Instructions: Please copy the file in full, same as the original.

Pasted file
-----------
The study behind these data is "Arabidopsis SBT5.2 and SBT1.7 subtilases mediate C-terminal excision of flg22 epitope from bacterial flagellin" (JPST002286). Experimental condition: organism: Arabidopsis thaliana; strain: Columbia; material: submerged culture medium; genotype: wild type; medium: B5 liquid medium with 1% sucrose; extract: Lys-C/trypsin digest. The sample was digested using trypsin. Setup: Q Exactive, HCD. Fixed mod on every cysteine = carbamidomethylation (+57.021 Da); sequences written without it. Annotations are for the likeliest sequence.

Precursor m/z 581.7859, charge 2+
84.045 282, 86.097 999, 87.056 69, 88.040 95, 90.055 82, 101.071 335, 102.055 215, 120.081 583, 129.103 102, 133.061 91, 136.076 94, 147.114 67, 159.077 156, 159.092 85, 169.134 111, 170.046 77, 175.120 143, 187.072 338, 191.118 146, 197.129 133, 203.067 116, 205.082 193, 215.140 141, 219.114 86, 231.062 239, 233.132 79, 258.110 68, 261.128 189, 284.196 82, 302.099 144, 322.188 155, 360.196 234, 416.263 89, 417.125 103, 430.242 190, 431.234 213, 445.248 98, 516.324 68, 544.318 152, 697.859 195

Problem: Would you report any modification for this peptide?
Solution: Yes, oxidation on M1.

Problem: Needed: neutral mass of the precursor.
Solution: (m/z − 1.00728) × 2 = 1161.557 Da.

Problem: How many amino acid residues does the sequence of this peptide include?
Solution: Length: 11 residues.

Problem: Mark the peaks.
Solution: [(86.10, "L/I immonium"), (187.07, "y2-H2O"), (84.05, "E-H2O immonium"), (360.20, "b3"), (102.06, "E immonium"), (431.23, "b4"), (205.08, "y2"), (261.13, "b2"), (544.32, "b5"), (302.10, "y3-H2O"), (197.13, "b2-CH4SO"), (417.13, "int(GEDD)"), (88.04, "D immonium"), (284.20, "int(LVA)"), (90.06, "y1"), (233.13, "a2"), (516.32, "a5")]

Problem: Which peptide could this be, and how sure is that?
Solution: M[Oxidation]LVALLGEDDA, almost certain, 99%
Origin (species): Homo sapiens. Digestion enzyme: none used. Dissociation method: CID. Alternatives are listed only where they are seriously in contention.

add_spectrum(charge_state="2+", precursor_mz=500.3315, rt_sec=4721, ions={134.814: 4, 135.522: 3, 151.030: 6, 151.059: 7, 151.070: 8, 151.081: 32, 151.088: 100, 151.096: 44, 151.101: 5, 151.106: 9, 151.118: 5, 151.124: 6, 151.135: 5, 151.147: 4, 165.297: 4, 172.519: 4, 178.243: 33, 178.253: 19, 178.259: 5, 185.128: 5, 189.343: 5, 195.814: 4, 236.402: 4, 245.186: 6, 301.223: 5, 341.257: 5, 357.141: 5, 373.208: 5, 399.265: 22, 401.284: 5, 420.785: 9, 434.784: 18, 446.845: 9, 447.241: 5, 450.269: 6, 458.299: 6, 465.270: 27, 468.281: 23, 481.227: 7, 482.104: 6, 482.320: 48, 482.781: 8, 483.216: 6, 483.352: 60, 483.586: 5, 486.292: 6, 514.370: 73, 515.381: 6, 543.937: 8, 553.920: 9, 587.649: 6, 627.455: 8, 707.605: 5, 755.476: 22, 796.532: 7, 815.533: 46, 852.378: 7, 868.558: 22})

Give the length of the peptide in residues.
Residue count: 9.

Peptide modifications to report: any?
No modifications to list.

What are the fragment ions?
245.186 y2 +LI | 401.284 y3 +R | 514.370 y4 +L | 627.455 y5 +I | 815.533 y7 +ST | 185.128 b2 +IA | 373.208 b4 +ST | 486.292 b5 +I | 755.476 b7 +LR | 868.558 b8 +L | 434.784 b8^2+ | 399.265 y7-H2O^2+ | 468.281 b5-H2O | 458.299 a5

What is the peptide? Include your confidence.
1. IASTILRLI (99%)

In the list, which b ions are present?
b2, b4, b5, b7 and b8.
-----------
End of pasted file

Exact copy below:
The study behind these data is "Arabidopsis SBT5.2 and SBT1.7 subtilases mediate C-terminal excision of flg22 epitope from bacterial flagellin" (JPST002286). Experimental condition: organism: Arabidopsis thaliana; strain: Columbia; material: submerged culture medium; genotype: wild type; medium: B5 liquid medium with 1% sucrose; extract: Lys-C/trypsin digest. The sample was digested using trypsin. Setup: Q Exactive, HCD. Fixed mod on every cysteine = carbamidomethylation (+57.021 Da); sequences written without it. Annotations are for the likeliest sequence.

Precursor m/z 581.7859, charge 2+
84.045 282, 86.097 999, 87.056 69, 88.040 95, 90.055 82, 101.071 335, 102.055 215, 120.081 583, 129.103 102, 133.061 91, 136.076 94, 147.114 67, 159.077 156, 159.092 85, 169.134 111, 170.046 77, 175.120 143, 187.072 338, 191.118 146, 197.129 133, 203.067 116, 205.082 193, 215.140 141, 219.114 86, 231.062 239, 233.132 79, 258.110 68, 261.128 189, 284.196 82, 302.099 144, 322.188 155, 360.196 234, 416.263 89, 417.125 103, 430.242 190, 431.234 213, 445.248 98, 516.324 68, 544.318 152, 697.859 195

Problem: Would you report any modification for this peptide?
Solution: Yes, oxidation on M1.

Problem: Needed: neutral mass of the precursor.
Solution: (m/z − 1.00728) × 2 = 1161.557 Da.

Problem: How many amino acid residues does the sequence of this peptide include?
Solution: Length: 11 residues.

Problem: Mark the peaks.
Solution: [(86.10, "L/I immonium"), (187.07, "y2-H2O"), (84.05, "E-H2O immonium"), (360.20, "b3"), (102.06, "E immonium"), (431.23, "b4"), (205.08, "y2"), (261.13, "b2"), (544.32, "b5"), (302.10, "y3-H2O"), (197.13, "b2-CH4SO"), (417.13, "int(GEDD)"), (88.04, "D immonium"), (284.20, "int(LVA)"), (90.06, "y1"), (233.13, "a2"), (516.32, "a5")]

Problem: Which peptide could this be, and how sure is that?
Solution: M[Oxidation]LVALLGEDDA, almost certain, 99%
Origin (species): Homo sapiens. Digestion enzyme: none used. Dissociation method: CID. Alternatives are listed only where they are seriously in contention.

add_spectrum(charge_state="2+", precursor_mz=500.3315, rt_sec=4721, ions={134.814: 4, 135.522: 3, 151.030: 6, 151.059: 7, 151.070: 8, 151.081: 32, 151.088: 100, 151.096: 44, 151.101: 5, 151.106: 9, 151.118: 5, 151.124: 6, 151.135: 5, 151.147: 4, 165.297: 4, 172.519: 4, 178.243: 33, 178.253: 19, 178.259: 5, 185.128: 5, 189.343: 5, 195.814: 4, 236.402: 4, 245.186: 6, 301.223: 5, 341.257: 5, 357.141: 5, 373.208: 5, 399.265: 22, 401.284: 5, 420.785: 9, 434.784: 18, 446.845: 9, 447.241: 5, 450.269: 6, 458.299: 6, 465.270: 27, 468.281: 23, 481.227: 7, 482.104: 6, 482.320: 48, 482.781: 8, 483.216: 6, 483.352: 60, 483.586: 5, 486.292: 6, 514.370: 73, 515.381: 6, 543.937: 8, 553.920: 9, 587.649: 6, 627.455: 8, 707.605: 5, 755.476: 22, 796.532: 7, 815.533: 46, 852.378: 7, 868.558: 22})

Give the length of the peptide in residues.
Residue count: 9.

Peptide modifications to report: any?
No modifications to list.

What are the fragment ions?
245.186 y2 +LI | 401.284 y3 +R | 514.370 y4 +L | 627.455 y5 +I | 815.533 y7 +ST | 185.128 b2 +IA | 373.208 b4 +ST | 486.292 b5 +I | 755.476 b7 +LR | 868.558 b8 +L | 434.784 b8^2+ | 399.265 y7-H2O^2+ | 468.281 b5-H2O | 458.299 a5

What is the peptide? Include your confidence.
1. IASTILRLI (99%)

In the list, which b ions are present?
b2, b4, b5, b7 and b8.